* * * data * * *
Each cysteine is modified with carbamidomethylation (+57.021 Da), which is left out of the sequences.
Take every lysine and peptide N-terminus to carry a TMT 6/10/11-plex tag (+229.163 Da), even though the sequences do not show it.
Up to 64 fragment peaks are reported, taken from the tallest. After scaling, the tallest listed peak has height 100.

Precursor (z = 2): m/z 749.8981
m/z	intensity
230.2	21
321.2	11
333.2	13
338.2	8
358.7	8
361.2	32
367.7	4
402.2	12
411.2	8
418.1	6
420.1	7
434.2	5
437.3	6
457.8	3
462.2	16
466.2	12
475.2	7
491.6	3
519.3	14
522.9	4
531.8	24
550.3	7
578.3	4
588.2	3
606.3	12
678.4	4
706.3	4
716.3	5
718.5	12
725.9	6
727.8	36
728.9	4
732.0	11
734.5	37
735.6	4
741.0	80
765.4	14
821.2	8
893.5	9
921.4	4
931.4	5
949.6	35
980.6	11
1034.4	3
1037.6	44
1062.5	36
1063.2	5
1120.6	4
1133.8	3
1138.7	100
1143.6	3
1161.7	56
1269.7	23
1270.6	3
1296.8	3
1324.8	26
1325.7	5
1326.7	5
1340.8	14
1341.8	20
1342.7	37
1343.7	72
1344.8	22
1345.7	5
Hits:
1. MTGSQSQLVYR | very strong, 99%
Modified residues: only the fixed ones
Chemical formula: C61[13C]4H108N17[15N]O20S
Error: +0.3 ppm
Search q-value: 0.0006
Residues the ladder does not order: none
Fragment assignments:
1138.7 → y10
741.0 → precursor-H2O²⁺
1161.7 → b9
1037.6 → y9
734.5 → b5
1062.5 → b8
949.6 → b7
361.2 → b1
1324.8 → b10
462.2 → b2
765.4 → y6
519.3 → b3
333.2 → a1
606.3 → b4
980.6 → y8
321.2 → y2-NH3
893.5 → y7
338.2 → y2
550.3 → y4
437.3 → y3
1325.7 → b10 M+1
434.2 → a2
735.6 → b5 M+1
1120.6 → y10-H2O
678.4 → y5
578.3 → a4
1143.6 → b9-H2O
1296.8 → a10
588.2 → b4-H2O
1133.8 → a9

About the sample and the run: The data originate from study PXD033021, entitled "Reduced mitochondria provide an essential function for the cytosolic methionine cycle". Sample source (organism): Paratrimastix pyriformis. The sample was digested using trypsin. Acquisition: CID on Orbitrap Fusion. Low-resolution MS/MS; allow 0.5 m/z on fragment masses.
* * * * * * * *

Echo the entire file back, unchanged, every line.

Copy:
Each cysteine is modified with carbamidomethylation (+57.021 Da), which is left out of the sequences.
Take every lysine and peptide N-terminus to carry a TMT 6/10/11-plex tag (+229.163 Da), even though the sequences do not show it.
Up to 64 fragment peaks are reported, taken from the tallest. After scaling, the tallest listed peak has height 100.

Precursor (z = 2): m/z 749.8981
m/z	intensity
230.2	21
321.2	11
333.2	13
338.2	8
358.7	8
361.2	32
367.7	4
402.2	12
411.2	8
418.1	6
420.1	7
434.2	5
437.3	6
457.8	3
462.2	16
466.2	12
475.2	7
491.6	3
519.3	14
522.9	4
531.8	24
550.3	7
578.3	4
588.2	3
606.3	12
678.4	4
706.3	4
716.3	5
718.5	12
725.9	6
727.8	36
728.9	4
732.0	11
734.5	37
735.6	4
741.0	80
765.4	14
821.2	8
893.5	9
921.4	4
931.4	5
949.6	35
980.6	11
1034.4	3
1037.6	44
1062.5	36
1063.2	5
1120.6	4
1133.8	3
1138.7	100
1143.6	3
1161.7	56
1269.7	23
1270.6	3
1296.8	3
1324.8	26
1325.7	5
1326.7	5
1340.8	14
1341.8	20
1342.7	37
1343.7	72
1344.8	22
1345.7	5
Hits:
1. MTGSQSQLVYR | very strong, 99%
Modified residues: only the fixed ones
Chemical formula: C61[13C]4H108N17[15N]O20S
Error: +0.3 ppm
Search q-value: 0.0006
Residues the ladder does not order: none
Fragment assignments:
1138.7 → y10
741.0 → precursor-H2O²⁺
1161.7 → b9
1037.6 → y9
734.5 → b5
1062.5 → b8
949.6 → b7
361.2 → b1
1324.8 → b10
462.2 → b2
765.4 → y6
519.3 → b3
333.2 → a1
606.3 → b4
980.6 → y8
321.2 → y2-NH3
893.5 → y7
338.2 → y2
550.3 → y4
437.3 → y3
1325.7 → b10 M+1
434.2 → a2
735.6 → b5 M+1
1120.6 → y10-H2O
678.4 → y5
578.3 → a4
1143.6 → b9-H2O
1296.8 → a10
588.2 → b4-H2O
1133.8 → a9

About the sample and the run: The data originate from study PXD033021, entitled "Reduced mitochondria provide an essential function for the cytosolic methionine cycle". Sample source (organism): Paratrimastix pyriformis. The sample was digested using trypsin. Acquisition: CID on Orbitrap Fusion. Low-resolution MS/MS; allow 0.5 m/z on fragment masses.